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FROM THE LAND OF THE MOON (Mal de pierres, France, 2017)

August 1, 2017

 Greetings again from the darkness. Director Nicole Garcia (The Adversary, 2002) takes the best-selling novel from Milena Agus and harkens back to good old-fashioned movie melodrama – with a French twist. Of course, most any project is elevated with the beautiful and talented Marion Cotillard in the lead role. Few can suffer on screen as expertly as Ms. Cotillard, and she conveys that disquiet through most of this story.

What is love? You’d best not look to Gabrielle (Cotillard) for clarification. As a young woman, her search for love and sexual fulfillment follows the fantasies of the novels she reads (Wuthering Heights). Her corresponding inappropriate behavior teeters between delusion and hysteria. It’s the 1950’s in rural France, so her actions and attitude are not much appreciated, and her parents bribe Jose (Alex Brendemuhl), a local bricklayer, to marry Gabrielle. She is then given the choice of (an “arranged”) marriage or a mental institution.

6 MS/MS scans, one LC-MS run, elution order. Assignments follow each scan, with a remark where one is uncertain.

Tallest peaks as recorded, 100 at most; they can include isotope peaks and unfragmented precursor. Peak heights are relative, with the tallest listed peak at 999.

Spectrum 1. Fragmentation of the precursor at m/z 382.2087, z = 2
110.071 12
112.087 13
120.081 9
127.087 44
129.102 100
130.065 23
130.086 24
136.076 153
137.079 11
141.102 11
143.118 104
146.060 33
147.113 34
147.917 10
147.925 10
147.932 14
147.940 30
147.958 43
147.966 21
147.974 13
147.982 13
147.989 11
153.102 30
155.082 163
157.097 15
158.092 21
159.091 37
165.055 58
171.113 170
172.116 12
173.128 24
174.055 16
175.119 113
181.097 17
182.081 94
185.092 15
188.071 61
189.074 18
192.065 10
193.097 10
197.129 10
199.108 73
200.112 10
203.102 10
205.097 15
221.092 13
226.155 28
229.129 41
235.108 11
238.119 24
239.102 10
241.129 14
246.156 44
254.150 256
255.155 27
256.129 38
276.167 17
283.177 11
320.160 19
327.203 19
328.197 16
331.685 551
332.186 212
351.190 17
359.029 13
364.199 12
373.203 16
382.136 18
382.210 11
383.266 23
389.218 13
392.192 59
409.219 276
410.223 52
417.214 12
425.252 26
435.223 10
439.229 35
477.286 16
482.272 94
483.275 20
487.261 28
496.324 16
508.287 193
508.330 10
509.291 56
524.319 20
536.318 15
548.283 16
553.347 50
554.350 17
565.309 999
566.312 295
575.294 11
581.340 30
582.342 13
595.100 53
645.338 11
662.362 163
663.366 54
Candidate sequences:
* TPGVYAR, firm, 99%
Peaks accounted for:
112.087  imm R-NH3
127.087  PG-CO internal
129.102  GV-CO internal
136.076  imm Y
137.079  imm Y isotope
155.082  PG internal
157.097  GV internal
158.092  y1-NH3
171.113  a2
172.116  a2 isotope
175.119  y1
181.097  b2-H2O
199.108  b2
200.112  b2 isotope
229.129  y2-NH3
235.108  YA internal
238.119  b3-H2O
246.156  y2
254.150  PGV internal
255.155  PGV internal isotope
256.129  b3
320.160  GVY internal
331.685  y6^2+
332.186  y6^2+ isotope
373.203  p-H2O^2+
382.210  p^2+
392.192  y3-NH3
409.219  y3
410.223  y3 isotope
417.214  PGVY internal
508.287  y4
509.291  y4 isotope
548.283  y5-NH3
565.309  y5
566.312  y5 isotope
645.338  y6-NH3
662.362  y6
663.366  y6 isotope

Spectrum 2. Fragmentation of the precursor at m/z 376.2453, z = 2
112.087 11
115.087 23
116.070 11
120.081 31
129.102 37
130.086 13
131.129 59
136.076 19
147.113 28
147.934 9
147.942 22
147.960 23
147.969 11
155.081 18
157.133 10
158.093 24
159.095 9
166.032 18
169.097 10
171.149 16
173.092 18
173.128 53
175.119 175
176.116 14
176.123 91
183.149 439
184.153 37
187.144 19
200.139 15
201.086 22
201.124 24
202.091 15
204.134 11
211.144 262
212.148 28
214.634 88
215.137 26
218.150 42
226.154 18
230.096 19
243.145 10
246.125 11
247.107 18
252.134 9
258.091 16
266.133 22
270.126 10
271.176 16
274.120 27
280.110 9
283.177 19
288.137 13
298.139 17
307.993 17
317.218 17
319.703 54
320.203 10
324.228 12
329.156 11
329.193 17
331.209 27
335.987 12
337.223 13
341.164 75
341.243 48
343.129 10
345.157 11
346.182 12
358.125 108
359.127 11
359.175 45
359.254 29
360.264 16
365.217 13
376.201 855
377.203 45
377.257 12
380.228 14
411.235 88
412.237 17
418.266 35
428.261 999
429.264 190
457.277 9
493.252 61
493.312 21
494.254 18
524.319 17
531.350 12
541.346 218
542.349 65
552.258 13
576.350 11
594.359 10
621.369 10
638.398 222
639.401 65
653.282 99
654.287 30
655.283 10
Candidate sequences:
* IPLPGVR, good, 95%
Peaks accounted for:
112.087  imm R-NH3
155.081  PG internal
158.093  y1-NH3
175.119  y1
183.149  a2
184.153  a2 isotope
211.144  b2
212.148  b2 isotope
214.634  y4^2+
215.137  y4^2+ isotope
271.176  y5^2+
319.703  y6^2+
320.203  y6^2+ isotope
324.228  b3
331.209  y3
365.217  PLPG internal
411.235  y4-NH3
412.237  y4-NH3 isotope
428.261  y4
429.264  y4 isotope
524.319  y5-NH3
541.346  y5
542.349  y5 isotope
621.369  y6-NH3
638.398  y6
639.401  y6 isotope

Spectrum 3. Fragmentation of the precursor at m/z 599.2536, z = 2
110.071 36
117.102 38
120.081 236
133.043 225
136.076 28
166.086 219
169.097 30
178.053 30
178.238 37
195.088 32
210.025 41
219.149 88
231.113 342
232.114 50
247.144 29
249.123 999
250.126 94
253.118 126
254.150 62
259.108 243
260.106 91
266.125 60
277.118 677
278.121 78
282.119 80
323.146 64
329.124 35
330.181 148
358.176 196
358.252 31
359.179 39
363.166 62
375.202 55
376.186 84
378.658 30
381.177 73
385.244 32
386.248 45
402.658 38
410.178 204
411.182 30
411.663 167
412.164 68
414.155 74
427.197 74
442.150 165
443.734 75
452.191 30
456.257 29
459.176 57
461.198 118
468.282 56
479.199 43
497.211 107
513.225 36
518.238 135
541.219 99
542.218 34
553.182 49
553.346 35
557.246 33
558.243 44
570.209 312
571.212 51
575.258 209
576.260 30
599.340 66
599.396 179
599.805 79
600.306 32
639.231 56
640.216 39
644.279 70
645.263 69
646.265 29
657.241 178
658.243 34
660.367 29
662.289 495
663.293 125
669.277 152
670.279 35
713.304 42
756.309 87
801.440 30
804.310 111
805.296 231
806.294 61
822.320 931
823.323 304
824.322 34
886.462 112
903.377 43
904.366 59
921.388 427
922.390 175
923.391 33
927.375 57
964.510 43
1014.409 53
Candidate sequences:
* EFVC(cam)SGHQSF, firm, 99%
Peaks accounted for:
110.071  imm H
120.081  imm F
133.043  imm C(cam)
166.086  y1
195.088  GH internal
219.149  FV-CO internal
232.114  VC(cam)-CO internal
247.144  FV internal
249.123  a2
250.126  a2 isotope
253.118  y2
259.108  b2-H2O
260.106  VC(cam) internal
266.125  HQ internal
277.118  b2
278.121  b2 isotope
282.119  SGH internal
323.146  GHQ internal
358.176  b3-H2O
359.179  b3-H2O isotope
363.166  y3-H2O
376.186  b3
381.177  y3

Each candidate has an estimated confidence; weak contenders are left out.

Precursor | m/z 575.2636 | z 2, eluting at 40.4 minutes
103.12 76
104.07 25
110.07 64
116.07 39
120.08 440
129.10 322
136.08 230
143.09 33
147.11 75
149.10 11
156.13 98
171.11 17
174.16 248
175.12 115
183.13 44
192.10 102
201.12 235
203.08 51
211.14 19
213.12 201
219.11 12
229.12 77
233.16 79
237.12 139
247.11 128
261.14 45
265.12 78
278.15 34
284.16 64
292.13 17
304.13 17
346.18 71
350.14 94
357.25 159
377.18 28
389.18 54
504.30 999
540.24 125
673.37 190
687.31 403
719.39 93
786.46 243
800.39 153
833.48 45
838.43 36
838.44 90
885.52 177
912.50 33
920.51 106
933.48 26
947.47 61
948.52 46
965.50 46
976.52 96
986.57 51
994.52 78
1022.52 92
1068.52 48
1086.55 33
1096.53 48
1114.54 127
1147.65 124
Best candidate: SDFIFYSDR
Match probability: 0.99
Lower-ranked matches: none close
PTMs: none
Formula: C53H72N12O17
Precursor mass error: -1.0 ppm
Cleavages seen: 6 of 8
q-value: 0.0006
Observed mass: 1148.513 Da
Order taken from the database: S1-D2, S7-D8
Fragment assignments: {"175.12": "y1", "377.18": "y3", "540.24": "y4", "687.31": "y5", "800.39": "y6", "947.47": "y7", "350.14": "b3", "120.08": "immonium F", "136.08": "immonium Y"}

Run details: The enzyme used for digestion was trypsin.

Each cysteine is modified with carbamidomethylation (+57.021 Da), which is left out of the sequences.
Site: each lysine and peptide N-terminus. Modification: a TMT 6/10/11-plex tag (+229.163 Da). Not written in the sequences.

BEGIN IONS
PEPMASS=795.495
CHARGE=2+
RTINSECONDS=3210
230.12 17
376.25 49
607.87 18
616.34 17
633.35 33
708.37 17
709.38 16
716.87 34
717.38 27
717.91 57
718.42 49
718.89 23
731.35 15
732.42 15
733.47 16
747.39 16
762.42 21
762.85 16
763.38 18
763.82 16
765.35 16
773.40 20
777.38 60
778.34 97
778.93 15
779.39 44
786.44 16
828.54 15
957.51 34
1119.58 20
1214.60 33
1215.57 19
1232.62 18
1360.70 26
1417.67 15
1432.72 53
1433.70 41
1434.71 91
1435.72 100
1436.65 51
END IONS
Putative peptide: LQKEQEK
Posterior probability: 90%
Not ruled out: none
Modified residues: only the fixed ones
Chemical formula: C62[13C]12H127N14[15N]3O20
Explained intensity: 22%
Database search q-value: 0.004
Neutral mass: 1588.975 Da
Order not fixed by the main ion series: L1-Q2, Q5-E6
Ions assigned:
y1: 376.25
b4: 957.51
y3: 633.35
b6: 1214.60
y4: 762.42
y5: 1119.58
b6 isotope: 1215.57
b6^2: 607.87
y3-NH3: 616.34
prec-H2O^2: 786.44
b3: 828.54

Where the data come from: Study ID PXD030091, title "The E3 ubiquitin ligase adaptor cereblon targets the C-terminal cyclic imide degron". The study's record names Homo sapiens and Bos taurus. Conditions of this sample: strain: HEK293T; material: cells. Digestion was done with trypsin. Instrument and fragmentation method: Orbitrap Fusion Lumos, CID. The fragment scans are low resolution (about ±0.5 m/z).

As a romantic dreamer whose blurred reality expects love to mirror those romance novels, Gabrielle’s self-centeredness and failure to grasp reality results in a loveless marriage – and easily one of the most uncomfortable lovemaking scenes in the history of French cinema. Beyond that, severe kidney stones make it impossible for her to bear children. In hopes of “the cure”, she is sent for treatment to a spa in the Alps (it’s the same spa from Paolo Sorrentino’s 2015 film YOUTH).